This shift in device-based consumption completely transformed the web design landscape, and is almost single-handedly responsible for the homogenisation of website designs today. The reason is a practice called responsive web design. Simply put, responsive design means creating a single website design that adapts its layout to whatever device the user is using to view it, replacing the traditional approach of creating a desktop version of a website and a separate mobile version that would be displayed when it detected the user was on a mobile device. With responsive design, you need maintain only a single design and rest in the knowledge that it will look good on any screen size. An ideal solution for a consumer market where new devices were being brought out daily.

The thing is, responsive design is actually quite hard to get right. Creating hundreds of media queries for every component of your website is a time-consuming, fiddly task with so many edge cases that it’s commercially impractical to try and achieve without some kind of framework. This is where Bootstrap and its rivals came into their own, as they have highly robust, easy-to-use grid systems that handle the responsive headaches for you as long as you stick to the grid structure.

Design constraint or creative restraint?

The thing about most responsive grid frameworks is that they offer extremely simplistic grid structures to work with. You tend to have only 12 vertical columns to play with, and must lay your content out in increments of 12 to fill the space:

You are also encouraged to lay out content in neat rows that stack on top of each other, which lends itself well to mobile where a vertically-stacked flow works best. As a result, you will end up with a design that works well on different devices, but will inevitably be rather blocky in structure:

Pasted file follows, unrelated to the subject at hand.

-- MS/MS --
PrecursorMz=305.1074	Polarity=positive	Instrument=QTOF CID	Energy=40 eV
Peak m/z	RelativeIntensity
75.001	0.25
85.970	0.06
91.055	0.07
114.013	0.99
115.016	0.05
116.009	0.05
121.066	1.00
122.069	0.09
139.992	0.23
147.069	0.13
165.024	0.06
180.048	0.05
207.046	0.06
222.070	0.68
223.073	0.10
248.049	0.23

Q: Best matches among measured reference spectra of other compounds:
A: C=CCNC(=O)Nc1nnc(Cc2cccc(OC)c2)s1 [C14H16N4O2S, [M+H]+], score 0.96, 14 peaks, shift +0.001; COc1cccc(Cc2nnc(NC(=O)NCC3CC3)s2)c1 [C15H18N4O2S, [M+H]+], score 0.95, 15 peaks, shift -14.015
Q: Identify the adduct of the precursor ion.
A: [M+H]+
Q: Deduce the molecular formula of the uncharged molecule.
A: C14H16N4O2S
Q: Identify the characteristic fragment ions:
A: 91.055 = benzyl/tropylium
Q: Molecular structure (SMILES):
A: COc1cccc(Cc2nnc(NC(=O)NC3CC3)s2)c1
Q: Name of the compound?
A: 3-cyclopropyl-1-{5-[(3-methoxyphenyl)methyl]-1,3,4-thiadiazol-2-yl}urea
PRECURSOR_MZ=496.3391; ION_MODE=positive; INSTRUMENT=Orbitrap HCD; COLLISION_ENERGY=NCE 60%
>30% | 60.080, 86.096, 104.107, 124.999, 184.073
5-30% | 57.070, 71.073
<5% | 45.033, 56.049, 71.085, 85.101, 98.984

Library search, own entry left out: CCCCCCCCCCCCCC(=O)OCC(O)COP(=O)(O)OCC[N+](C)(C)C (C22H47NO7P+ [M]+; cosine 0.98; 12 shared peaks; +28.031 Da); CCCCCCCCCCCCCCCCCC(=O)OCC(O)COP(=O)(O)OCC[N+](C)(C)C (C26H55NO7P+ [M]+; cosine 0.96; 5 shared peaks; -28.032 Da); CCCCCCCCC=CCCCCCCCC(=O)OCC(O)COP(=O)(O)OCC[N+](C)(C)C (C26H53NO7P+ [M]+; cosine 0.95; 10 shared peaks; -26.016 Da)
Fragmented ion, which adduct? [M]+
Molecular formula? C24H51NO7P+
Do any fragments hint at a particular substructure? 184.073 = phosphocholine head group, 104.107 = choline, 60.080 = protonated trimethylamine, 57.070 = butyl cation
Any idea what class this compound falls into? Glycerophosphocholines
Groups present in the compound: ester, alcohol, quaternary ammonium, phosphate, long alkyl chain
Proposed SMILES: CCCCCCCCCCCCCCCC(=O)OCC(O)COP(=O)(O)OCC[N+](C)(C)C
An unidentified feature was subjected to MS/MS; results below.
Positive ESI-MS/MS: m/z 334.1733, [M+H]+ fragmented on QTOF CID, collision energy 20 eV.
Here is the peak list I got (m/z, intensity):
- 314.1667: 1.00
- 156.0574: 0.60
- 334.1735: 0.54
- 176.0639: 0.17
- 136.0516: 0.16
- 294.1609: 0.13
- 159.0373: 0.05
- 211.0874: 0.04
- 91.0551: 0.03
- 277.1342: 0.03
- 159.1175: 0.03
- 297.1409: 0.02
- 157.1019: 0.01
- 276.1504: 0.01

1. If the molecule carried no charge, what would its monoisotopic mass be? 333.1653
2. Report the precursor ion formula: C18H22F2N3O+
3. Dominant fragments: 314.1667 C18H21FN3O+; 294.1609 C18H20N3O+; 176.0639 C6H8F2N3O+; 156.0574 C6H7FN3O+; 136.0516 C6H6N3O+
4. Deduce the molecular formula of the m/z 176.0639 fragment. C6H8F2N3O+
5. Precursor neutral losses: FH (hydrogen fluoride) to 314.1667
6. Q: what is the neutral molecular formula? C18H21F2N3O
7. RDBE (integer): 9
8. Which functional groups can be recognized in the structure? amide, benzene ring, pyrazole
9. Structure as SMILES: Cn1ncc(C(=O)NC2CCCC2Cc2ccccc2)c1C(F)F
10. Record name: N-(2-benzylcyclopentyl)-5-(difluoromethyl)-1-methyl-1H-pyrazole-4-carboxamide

This is essentially a constraint problem: in order to make a design that looks good on both a small mobile screen and a large desktop screen, some basic rules need to be put in place that, if followed, will mean your design is “safe”. These rules underpin the baseline for all responsive design frameworks which mandate that simplicity is the safest approach of all; stick to columns and blocks and your design will just work. Furthermore, because the mobile is the most restrictive in terms of screen space to play with, designers are actively encouraged to take a “mobile first” approach to web design, basically on the principle that if you can nail the mobile design then the rest will come easily.

Another contributing factor is increased internet speeds and bandwidth. Whereas previously websites were constrained to be small in terms of download size — meaning image-heavy sites were rare — nowadays broadband is widespread and bandwidth is plentiful. And so, given a somewhat constrained physical layout format determined by the responsive grid architecture, one of the best ways of expressing creativity is through the use of high quality photography. It’s a technique that magazines (similarly constrained to grid-based layouts, albeit not responsive) have used for years to great effect, and is largely responsible for the trend towards having a full-screen image at the top of the homepage, as well as the trend towards more minimal design that allows photography assets to stand out. The grid is also largely to blame for the proliferation of three-column services and features blocks that seem to pop up on every other website.